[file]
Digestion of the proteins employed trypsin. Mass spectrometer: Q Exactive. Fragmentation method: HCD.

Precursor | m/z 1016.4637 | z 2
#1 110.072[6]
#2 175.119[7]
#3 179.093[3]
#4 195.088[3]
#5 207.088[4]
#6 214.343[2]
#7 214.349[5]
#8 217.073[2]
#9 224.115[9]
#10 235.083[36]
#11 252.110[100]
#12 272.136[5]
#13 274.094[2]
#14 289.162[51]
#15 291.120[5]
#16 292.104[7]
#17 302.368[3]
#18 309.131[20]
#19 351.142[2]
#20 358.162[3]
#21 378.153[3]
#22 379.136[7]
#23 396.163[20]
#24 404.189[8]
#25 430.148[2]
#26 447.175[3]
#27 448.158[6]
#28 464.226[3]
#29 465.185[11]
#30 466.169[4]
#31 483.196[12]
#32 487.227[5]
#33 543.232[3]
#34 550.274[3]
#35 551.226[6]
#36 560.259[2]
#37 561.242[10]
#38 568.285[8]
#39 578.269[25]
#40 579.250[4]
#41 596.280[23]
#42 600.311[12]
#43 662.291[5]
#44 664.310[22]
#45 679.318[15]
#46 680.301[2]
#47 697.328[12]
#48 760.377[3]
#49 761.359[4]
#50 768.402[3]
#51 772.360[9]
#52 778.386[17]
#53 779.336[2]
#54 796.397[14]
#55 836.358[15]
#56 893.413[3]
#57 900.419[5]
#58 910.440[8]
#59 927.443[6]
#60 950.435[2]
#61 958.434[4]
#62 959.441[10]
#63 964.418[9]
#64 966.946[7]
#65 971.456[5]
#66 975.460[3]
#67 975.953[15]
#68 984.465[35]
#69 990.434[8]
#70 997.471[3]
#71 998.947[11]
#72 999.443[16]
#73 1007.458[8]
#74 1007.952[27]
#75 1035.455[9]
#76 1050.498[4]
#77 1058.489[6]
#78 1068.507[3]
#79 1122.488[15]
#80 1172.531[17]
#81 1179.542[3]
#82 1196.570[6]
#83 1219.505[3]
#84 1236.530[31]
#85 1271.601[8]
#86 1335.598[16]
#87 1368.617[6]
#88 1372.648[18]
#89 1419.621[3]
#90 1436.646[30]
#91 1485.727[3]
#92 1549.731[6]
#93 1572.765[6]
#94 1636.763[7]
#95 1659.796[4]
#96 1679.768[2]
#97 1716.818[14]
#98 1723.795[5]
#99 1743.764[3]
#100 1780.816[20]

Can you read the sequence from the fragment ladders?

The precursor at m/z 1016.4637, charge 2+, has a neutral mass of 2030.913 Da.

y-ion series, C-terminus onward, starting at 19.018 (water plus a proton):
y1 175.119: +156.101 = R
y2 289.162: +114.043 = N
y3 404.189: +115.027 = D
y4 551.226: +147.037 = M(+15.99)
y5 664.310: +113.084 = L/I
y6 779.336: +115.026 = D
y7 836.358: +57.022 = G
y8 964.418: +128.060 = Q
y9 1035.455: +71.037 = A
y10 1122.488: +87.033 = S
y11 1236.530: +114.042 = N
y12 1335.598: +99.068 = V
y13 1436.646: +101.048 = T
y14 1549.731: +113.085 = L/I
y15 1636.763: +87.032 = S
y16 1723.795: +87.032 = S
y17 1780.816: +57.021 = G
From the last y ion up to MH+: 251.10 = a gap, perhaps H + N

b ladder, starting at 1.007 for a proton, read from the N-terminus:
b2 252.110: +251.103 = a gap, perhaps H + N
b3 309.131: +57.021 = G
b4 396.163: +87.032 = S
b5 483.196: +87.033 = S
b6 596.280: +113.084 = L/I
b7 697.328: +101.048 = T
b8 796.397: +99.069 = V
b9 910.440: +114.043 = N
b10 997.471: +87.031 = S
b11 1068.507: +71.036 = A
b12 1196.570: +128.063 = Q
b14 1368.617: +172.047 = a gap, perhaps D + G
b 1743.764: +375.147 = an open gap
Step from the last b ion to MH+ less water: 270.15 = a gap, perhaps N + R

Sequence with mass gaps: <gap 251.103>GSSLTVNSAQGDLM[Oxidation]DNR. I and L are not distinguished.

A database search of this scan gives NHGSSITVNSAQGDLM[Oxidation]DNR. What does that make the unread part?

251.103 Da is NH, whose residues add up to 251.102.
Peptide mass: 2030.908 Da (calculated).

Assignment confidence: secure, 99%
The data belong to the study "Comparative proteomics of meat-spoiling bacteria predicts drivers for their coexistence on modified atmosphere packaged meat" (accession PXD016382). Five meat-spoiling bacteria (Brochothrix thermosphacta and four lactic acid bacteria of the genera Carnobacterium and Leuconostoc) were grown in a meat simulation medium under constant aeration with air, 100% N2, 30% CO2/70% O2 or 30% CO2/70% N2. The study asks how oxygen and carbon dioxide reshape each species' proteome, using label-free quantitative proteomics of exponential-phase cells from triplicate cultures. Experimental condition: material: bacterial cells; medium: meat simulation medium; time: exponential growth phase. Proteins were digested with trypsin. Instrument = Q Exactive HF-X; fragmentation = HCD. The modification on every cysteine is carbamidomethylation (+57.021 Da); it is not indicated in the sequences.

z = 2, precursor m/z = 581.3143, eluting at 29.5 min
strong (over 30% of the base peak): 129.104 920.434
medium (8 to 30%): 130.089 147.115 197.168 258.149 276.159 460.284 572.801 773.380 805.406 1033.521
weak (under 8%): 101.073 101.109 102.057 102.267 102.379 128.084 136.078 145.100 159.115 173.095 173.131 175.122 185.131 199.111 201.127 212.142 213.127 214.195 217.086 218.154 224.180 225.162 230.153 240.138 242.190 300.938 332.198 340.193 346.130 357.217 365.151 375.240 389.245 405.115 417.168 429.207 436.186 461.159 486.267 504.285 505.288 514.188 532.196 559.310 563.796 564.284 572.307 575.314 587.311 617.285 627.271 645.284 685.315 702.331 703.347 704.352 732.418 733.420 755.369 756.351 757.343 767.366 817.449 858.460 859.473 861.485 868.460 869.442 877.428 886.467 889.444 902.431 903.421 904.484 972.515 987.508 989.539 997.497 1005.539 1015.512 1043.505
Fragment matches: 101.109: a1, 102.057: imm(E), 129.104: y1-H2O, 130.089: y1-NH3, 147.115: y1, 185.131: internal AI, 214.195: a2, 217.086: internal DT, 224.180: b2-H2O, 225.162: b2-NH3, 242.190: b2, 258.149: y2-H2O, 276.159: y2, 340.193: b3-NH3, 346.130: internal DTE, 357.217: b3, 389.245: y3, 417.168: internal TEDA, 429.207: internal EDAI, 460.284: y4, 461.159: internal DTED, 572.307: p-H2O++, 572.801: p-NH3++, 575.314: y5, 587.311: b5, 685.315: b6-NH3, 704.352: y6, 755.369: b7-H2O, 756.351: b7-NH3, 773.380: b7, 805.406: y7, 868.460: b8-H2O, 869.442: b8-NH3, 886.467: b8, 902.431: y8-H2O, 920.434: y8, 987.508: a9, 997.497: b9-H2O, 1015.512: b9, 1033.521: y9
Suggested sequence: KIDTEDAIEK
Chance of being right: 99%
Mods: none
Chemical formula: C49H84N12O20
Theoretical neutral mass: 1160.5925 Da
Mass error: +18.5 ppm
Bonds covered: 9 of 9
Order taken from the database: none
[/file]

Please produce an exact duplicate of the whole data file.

Digestion of the proteins employed trypsin. Mass spectrometer: Q Exactive. Fragmentation method: HCD.

Precursor | m/z 1016.4637 | z 2
#1 110.072[6]
#2 175.119[7]
#3 179.093[3]
#4 195.088[3]
#5 207.088[4]
#6 214.343[2]
#7 214.349[5]
#8 217.073[2]
#9 224.115[9]
#10 235.083[36]
#11 252.110[100]
#12 272.136[5]
#13 274.094[2]
#14 289.162[51]
#15 291.120[5]
#16 292.104[7]
#17 302.368[3]
#18 309.131[20]
#19 351.142[2]
#20 358.162[3]
#21 378.153[3]
#22 379.136[7]
#23 396.163[20]
#24 404.189[8]
#25 430.148[2]
#26 447.175[3]
#27 448.158[6]
#28 464.226[3]
#29 465.185[11]
#30 466.169[4]
#31 483.196[12]
#32 487.227[5]
#33 543.232[3]
#34 550.274[3]
#35 551.226[6]
#36 560.259[2]
#37 561.242[10]
#38 568.285[8]
#39 578.269[25]
#40 579.250[4]
#41 596.280[23]
#42 600.311[12]
#43 662.291[5]
#44 664.310[22]
#45 679.318[15]
#46 680.301[2]
#47 697.328[12]
#48 760.377[3]
#49 761.359[4]
#50 768.402[3]
#51 772.360[9]
#52 778.386[17]
#53 779.336[2]
#54 796.397[14]
#55 836.358[15]
#56 893.413[3]
#57 900.419[5]
#58 910.440[8]
#59 927.443[6]
#60 950.435[2]
#61 958.434[4]
#62 959.441[10]
#63 964.418[9]
#64 966.946[7]
#65 971.456[5]
#66 975.460[3]
#67 975.953[15]
#68 984.465[35]
#69 990.434[8]
#70 997.471[3]
#71 998.947[11]
#72 999.443[16]
#73 1007.458[8]
#74 1007.952[27]
#75 1035.455[9]
#76 1050.498[4]
#77 1058.489[6]
#78 1068.507[3]
#79 1122.488[15]
#80 1172.531[17]
#81 1179.542[3]
#82 1196.570[6]
#83 1219.505[3]
#84 1236.530[31]
#85 1271.601[8]
#86 1335.598[16]
#87 1368.617[6]
#88 1372.648[18]
#89 1419.621[3]
#90 1436.646[30]
#91 1485.727[3]
#92 1549.731[6]
#93 1572.765[6]
#94 1636.763[7]
#95 1659.796[4]
#96 1679.768[2]
#97 1716.818[14]
#98 1723.795[5]
#99 1743.764[3]
#100 1780.816[20]

Can you read the sequence from the fragment ladders?

The precursor at m/z 1016.4637, charge 2+, has a neutral mass of 2030.913 Da.

y-ion series, C-terminus onward, starting at 19.018 (water plus a proton):
y1 175.119: +156.101 = R
y2 289.162: +114.043 = N
y3 404.189: +115.027 = D
y4 551.226: +147.037 = M(+15.99)
y5 664.310: +113.084 = L/I
y6 779.336: +115.026 = D
y7 836.358: +57.022 = G
y8 964.418: +128.060 = Q
y9 1035.455: +71.037 = A
y10 1122.488: +87.033 = S
y11 1236.530: +114.042 = N
y12 1335.598: +99.068 = V
y13 1436.646: +101.048 = T
y14 1549.731: +113.085 = L/I
y15 1636.763: +87.032 = S
y16 1723.795: +87.032 = S
y17 1780.816: +57.021 = G
From the last y ion up to MH+: 251.10 = a gap, perhaps H + N

b ladder, starting at 1.007 for a proton, read from the N-terminus:
b2 252.110: +251.103 = a gap, perhaps H + N
b3 309.131: +57.021 = G
b4 396.163: +87.032 = S
b5 483.196: +87.033 = S
b6 596.280: +113.084 = L/I
b7 697.328: +101.048 = T
b8 796.397: +99.069 = V
b9 910.440: +114.043 = N
b10 997.471: +87.031 = S
b11 1068.507: +71.036 = A
b12 1196.570: +128.063 = Q
b14 1368.617: +172.047 = a gap, perhaps D + G
b 1743.764: +375.147 = an open gap
Step from the last b ion to MH+ less water: 270.15 = a gap, perhaps N + R

Sequence with mass gaps: <gap 251.103>GSSLTVNSAQGDLM[Oxidation]DNR. I and L are not distinguished.

A database search of this scan gives NHGSSITVNSAQGDLM[Oxidation]DNR. What does that make the unread part?

251.103 Da is NH, whose residues add up to 251.102.
Peptide mass: 2030.908 Da (calculated).

Assignment confidence: secure, 99%
The data belong to the study "Comparative proteomics of meat-spoiling bacteria predicts drivers for their coexistence on modified atmosphere packaged meat" (accession PXD016382). Five meat-spoiling bacteria (Brochothrix thermosphacta and four lactic acid bacteria of the genera Carnobacterium and Leuconostoc) were grown in a meat simulation medium under constant aeration with air, 100% N2, 30% CO2/70% O2 or 30% CO2/70% N2. The study asks how oxygen and carbon dioxide reshape each species' proteome, using label-free quantitative proteomics of exponential-phase cells from triplicate cultures. Experimental condition: material: bacterial cells; medium: meat simulation medium; time: exponential growth phase. Proteins were digested with trypsin. Instrument = Q Exactive HF-X; fragmentation = HCD. The modification on every cysteine is carbamidomethylation (+57.021 Da); it is not indicated in the sequences.

z = 2, precursor m/z = 581.3143, eluting at 29.5 min
strong (over 30% of the base peak): 129.104 920.434
medium (8 to 30%): 130.089 147.115 197.168 258.149 276.159 460.284 572.801 773.380 805.406 1033.521
weak (under 8%): 101.073 101.109 102.057 102.267 102.379 128.084 136.078 145.100 159.115 173.095 173.131 175.122 185.131 199.111 201.127 212.142 213.127 214.195 217.086 218.154 224.180 225.162 230.153 240.138 242.190 300.938 332.198 340.193 346.130 357.217 365.151 375.240 389.245 405.115 417.168 429.207 436.186 461.159 486.267 504.285 505.288 514.188 532.196 559.310 563.796 564.284 572.307 575.314 587.311 617.285 627.271 645.284 685.315 702.331 703.347 704.352 732.418 733.420 755.369 756.351 757.343 767.366 817.449 858.460 859.473 861.485 868.460 869.442 877.428 886.467 889.444 902.431 903.421 904.484 972.515 987.508 989.539 997.497 1005.539 1015.512 1043.505
Fragment matches: 101.109: a1, 102.057: imm(E), 129.104: y1-H2O, 130.089: y1-NH3, 147.115: y1, 185.131: internal AI, 214.195: a2, 217.086: internal DT, 224.180: b2-H2O, 225.162: b2-NH3, 242.190: b2, 258.149: y2-H2O, 276.159: y2, 340.193: b3-NH3, 346.130: internal DTE, 357.217: b3, 389.245: y3, 417.168: internal TEDA, 429.207: internal EDAI, 460.284: y4, 461.159: internal DTED, 572.307: p-H2O++, 572.801: p-NH3++, 575.314: y5, 587.311: b5, 685.315: b6-NH3, 704.352: y6, 755.369: b7-H2O, 756.351: b7-NH3, 773.380: b7, 805.406: y7, 868.460: b8-H2O, 869.442: b8-NH3, 886.467: b8, 902.431: y8-H2O, 920.434: y8, 987.508: a9, 997.497: b9-H2O, 1015.512: b9, 1033.521: y9
Suggested sequence: KIDTEDAIEK
Chance of being right: 99%
Mods: none
Chemical formula: C49H84N12O20
Theoretical neutral mass: 1160.5925 Da
Mass error: +18.5 ppm
Bonds covered: 9 of 9
Order taken from the database: none